Now what?

Now that Florida special prosecutor Angela B. Corey has brought second-degree murder charges against neighborhood watch volunteer George Zimmerman in the killing of teenager Trayvon Martin, court and cable television will be dissecting every nuance of the case for weeks, providing heat, light and everything in between.

Now that Zimmerman’s former lawyers — who didn’t seem to know their client very well — have removed themselves in a bizarre public news conference, his actual attorney Mark O'Mara can seriously begin working on a “Stand Your Ground” self-defense case.

Now that Martin’s parents, Tracy Martin and Sybrina Fulton, have what they have long requested, an arrest, they remain in mourning for the son who will never get to tell his side of a story that after many twists and turns remains a tragedy.

Demonstrators march in a rally in support of slain teenager Trayvon Martin in New York, April 10, 2012. (Keith Bedford/Reuters)

And in cities across the country, the marchers — some wearing hoodies and carrying Skittles — that protested racial profiling and a criminal justice system they judged unfair as well as others who just observed and wondered what all the fuss was about ask, “Now what?” What does the Trayvon Martin case mean to them, to their relationships with friends, co-workers and strangers they pass on the street? In Florida, a 17-year-old boy died and a 28-year-old man is in jail.

Now what?

In Charlotte, N.C., which prides itself on a progressive New South profile, one city leaders are anxious to show off to visitors to September’s Democratic National Convention, community groups organized a conversation Wednesday night that began not long after charges were announced.

“Can We Talk about Trayvon Martin: Why is what happened so disturbing?” was pulled together in the last two weeks by three groups with a history of good intentions and good work: Mecklenburg Ministries, Community Building Initiative and Charlotte-Mecklenburg Community Relations Committee. About 200 came to Little Rock AME Zion Church Wednesday night, a diverse, though mostly black, mostly female crowd. A smattering of politicians and public officials blended in, but their voices didn’t lead or dominate.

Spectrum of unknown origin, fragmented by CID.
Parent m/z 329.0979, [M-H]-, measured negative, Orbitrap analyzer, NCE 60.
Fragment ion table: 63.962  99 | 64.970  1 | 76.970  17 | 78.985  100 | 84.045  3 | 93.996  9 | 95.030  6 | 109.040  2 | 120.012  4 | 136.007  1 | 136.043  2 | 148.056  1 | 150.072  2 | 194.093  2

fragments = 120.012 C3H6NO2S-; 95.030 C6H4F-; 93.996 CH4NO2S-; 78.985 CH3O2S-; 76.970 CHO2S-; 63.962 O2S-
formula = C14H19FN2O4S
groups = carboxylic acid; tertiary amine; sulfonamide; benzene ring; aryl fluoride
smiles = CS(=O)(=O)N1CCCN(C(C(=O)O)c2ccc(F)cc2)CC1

Setting the tone, senior pastor Dwayne Walker held up a bag of Skittles: “All these colors come together in one bag. We are all in this together." It was very Charlotte, a tad corny yet sincere. Willie Ratchford, executive director of the community relations committee, said it was about creating a “safe space” for divergent points of view.

But many didn’t feel safe. Just questioning the events in Sanford, Fla., meant many had been accused of being hypersensitive or playing the race card. “Could this happen here?” was on the list of conversation starters. And in large and small groups in Charlotte on Wednesday, the answer was, “Yes.”

On a panel that ranged from legal to journalistic, I represented writer and mother, talking about my column on the case while I tried to do what no one does enough of, especially at times like these — listen.

Brett Loftis, executive director of the Council for Children’s Rights, is also a father of two boys. Loftis, who is white, said his sons will never be viewed the way their good friend, a tall, African-American young man, is. The hoodie-wearing young man — an awkward, living demonstration — stood, looking quite handsome and not at all threatening. “All of our actions are informed by what we believe,” Loftis said, “gut instinct.”

Maria Hanlin, executive director of Mecklenburg Ministries, is a mother of one black daughter, one white daughter and one white son. Only one, she said, is shadowed through store aisles.